Other parts of this series:
In an earlier post, I proposed that it’s time to question everything we think we know in child welfare. One of the most important questions: How can we truly put families and their children at the center of the work?
I’m not talking about integrating data or redesigning systems (though both are worthy efforts). I’m talking about a radical rethink of the entire child welfare business model—including being decided about the outcomes we commit to achieving. Today, the system spends a lot of resources monitoring whether visits are made on time or caseworkers log their notes properly. Again, those are worthy efforts—but they are measures not “outcomes.”
I believe it’s time to establish a bold goal of slashing the number of children in foster care. And we should track progress against that goal by answering one key question: How many children were we able to keep home safely?
If you’ve worked within child welfare, you know this isn’t how the current machine operates. Today, the whole system is designed to KEEP kids in foster care—and to measure process points related to that goal.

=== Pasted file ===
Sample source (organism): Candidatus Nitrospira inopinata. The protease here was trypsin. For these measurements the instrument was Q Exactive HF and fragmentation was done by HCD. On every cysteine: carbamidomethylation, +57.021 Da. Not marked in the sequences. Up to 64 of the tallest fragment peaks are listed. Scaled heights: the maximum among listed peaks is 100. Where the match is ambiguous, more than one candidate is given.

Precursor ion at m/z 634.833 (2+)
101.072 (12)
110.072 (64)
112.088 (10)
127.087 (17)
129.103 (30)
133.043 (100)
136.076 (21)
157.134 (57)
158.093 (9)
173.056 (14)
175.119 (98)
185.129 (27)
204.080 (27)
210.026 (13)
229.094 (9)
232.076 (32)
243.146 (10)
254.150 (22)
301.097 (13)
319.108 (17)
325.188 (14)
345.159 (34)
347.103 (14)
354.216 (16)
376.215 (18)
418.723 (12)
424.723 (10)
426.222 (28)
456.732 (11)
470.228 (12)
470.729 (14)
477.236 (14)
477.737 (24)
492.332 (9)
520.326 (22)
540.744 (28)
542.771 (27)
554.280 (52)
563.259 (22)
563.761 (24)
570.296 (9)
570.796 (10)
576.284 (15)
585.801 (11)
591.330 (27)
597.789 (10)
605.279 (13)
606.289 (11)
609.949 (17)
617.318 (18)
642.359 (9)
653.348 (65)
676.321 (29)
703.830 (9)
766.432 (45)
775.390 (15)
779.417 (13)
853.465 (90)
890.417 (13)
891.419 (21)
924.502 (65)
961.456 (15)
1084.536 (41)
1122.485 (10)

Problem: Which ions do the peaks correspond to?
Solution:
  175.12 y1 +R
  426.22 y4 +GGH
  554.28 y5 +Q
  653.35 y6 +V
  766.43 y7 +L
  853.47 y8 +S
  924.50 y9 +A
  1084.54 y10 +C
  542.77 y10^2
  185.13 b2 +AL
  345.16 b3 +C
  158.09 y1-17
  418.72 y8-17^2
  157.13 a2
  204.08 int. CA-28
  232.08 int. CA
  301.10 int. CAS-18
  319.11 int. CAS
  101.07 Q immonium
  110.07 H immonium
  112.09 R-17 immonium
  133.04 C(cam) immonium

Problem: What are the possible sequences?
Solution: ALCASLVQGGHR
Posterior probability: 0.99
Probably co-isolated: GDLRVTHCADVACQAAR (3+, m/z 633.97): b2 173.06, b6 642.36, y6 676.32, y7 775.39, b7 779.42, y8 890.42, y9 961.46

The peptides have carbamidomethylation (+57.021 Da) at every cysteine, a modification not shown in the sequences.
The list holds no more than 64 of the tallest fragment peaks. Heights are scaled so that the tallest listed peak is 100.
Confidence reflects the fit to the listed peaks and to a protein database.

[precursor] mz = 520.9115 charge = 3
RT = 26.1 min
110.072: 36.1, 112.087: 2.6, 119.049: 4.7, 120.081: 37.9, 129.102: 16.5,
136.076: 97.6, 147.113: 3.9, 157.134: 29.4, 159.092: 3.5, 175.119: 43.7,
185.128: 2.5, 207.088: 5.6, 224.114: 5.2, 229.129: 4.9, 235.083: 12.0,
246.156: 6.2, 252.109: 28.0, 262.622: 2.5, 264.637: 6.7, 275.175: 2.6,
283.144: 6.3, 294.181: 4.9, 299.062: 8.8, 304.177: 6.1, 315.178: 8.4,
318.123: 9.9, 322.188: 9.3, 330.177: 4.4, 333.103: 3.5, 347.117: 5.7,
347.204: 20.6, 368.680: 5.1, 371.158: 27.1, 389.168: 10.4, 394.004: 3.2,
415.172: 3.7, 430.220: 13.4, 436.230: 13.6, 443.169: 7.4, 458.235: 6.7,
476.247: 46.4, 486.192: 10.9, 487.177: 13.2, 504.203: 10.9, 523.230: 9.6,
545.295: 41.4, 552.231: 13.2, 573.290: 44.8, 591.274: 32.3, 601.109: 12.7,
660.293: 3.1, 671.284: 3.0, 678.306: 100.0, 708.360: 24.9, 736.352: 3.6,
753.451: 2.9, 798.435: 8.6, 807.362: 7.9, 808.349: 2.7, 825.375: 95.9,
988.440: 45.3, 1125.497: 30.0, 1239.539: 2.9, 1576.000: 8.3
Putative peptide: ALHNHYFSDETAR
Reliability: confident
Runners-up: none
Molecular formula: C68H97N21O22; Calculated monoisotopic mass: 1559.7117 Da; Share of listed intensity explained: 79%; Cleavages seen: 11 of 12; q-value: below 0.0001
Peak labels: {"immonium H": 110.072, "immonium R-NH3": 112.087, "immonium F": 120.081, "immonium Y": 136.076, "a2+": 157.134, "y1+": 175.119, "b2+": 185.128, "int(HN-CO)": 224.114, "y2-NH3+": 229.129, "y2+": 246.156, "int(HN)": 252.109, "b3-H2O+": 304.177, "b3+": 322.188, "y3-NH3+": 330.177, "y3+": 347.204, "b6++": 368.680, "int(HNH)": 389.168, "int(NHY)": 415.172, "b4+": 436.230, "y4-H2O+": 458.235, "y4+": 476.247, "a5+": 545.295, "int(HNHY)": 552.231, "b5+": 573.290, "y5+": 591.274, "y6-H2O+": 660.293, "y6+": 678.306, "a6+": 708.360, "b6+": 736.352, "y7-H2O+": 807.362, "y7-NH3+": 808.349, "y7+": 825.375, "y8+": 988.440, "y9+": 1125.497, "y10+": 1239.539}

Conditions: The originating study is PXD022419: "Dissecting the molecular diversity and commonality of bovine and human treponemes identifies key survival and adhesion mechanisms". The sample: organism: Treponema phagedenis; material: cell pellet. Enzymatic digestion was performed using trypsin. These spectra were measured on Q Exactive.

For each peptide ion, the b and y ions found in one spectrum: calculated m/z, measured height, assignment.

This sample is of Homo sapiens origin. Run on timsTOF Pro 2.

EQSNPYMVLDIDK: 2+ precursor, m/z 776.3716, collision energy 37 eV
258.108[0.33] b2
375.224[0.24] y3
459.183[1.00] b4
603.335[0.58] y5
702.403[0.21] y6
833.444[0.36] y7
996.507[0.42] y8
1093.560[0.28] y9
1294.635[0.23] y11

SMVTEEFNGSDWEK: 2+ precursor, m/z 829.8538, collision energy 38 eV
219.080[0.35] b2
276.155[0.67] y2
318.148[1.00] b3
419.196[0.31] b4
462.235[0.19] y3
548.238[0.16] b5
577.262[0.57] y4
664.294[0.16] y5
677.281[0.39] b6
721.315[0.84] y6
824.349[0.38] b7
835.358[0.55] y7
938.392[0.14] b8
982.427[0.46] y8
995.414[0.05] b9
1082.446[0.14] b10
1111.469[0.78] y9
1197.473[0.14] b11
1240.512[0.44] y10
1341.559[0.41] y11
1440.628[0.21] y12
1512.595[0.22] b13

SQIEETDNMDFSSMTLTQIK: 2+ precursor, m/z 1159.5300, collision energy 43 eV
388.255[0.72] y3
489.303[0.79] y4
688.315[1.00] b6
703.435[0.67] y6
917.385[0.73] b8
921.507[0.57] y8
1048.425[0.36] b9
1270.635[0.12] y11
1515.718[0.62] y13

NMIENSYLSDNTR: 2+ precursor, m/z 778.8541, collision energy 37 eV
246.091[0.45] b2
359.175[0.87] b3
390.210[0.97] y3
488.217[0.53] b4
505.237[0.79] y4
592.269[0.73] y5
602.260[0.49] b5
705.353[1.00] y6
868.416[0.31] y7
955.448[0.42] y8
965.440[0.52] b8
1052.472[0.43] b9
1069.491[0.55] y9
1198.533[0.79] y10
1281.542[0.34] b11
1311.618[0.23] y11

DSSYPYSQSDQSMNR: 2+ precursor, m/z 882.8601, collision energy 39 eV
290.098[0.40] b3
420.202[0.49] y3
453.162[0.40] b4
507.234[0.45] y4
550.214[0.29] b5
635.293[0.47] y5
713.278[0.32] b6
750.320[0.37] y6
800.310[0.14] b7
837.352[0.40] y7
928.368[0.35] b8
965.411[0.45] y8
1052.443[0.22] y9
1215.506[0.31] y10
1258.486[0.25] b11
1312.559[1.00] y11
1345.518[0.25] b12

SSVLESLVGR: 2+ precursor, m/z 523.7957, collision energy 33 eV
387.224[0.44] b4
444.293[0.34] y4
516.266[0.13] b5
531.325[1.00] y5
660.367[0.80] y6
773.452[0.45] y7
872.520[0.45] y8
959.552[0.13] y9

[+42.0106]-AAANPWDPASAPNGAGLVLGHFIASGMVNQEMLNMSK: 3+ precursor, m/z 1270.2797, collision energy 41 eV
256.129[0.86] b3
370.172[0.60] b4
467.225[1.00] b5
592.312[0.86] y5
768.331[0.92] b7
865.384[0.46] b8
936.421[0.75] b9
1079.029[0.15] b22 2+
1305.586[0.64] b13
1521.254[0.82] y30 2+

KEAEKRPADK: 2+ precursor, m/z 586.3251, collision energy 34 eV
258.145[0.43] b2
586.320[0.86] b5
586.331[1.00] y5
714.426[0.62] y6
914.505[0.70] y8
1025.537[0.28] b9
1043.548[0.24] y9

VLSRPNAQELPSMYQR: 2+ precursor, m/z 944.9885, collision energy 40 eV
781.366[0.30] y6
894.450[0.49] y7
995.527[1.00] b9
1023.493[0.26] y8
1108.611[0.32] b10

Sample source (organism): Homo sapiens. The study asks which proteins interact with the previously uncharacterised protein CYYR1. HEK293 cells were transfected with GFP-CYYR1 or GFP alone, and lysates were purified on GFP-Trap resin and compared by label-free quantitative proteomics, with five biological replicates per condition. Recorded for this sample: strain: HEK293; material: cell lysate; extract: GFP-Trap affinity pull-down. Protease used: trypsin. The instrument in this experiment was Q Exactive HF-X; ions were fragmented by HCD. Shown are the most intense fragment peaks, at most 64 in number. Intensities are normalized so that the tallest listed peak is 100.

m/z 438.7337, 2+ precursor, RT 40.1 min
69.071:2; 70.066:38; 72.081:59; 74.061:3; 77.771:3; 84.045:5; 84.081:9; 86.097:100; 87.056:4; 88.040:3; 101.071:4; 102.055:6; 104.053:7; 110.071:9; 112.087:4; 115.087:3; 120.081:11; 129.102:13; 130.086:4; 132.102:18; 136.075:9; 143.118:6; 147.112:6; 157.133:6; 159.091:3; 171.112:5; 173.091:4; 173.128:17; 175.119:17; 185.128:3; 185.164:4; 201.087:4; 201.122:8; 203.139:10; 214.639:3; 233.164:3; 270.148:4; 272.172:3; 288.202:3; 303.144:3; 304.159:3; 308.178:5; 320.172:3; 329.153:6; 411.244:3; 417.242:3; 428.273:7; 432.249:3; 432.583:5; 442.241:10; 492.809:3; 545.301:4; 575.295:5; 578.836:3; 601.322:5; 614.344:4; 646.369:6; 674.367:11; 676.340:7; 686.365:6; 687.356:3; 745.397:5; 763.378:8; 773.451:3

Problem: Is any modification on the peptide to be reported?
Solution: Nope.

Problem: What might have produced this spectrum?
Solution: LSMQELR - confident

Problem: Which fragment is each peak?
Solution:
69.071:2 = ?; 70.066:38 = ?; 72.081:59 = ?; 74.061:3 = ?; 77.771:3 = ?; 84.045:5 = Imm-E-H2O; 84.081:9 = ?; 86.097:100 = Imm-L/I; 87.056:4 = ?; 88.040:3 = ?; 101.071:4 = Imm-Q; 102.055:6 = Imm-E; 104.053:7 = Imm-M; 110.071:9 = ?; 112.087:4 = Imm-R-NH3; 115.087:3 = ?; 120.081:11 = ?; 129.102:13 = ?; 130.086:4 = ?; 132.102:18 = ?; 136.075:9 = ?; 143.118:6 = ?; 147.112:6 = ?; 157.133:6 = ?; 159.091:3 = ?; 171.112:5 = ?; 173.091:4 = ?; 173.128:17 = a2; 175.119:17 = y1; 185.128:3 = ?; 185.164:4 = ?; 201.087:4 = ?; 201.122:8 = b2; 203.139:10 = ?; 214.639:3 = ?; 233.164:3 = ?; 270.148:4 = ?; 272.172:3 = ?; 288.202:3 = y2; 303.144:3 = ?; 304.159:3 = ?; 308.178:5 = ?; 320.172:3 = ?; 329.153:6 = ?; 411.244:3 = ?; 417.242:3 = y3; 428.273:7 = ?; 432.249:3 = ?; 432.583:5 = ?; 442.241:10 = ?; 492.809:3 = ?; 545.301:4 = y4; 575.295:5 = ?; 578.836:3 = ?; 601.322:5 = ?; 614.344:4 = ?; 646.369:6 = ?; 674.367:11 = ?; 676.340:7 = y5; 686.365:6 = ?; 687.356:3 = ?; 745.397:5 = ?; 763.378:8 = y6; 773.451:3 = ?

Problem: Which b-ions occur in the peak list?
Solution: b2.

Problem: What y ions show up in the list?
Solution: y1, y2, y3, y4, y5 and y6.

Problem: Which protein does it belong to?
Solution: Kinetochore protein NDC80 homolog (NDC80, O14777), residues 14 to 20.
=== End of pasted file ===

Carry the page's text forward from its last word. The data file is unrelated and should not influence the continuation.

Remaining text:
Putting families and their children at the center requires us to upset the proverbial apple cart. It’s the kind of change that won’t be fast or easy. It’s the kind of change that could disrupt longstanding funding streams. For that and many other reasons, it’s the kind of change that could cause a child welfare director to face immense pressures from stakeholders within the agency, from local politicians and from many others who are invested in and incented by the current model of child welfare.
And yet, I believe nothing is more important than taking a bold, brave stance on behalf of the young lives we’re charged with serving and protecting. Is there a magic solution that can get us there in a month or even a year? No, of course not. But I am confident that together, we can start driving radical transformation in child welfare.
Let’s articulate a long-term vision and start acting now. Let’s be candid in asking what it will take to realize this change. How can we support each other in making sure that EVERY move in the field from here on out contributes directly to the outcomes we’re trying to achieve for families and their children?
Let’s stay focused on the results that matter, holding each other accountable when legacy processes, political pressures and other distractions threaten to derail our efforts. After all, we have a moral and professional obligation to achieve meaningful outcomes that benefit our nation’s kids.
In my next post, I’ll explain why the right next step matters—and how to choose yours wisely.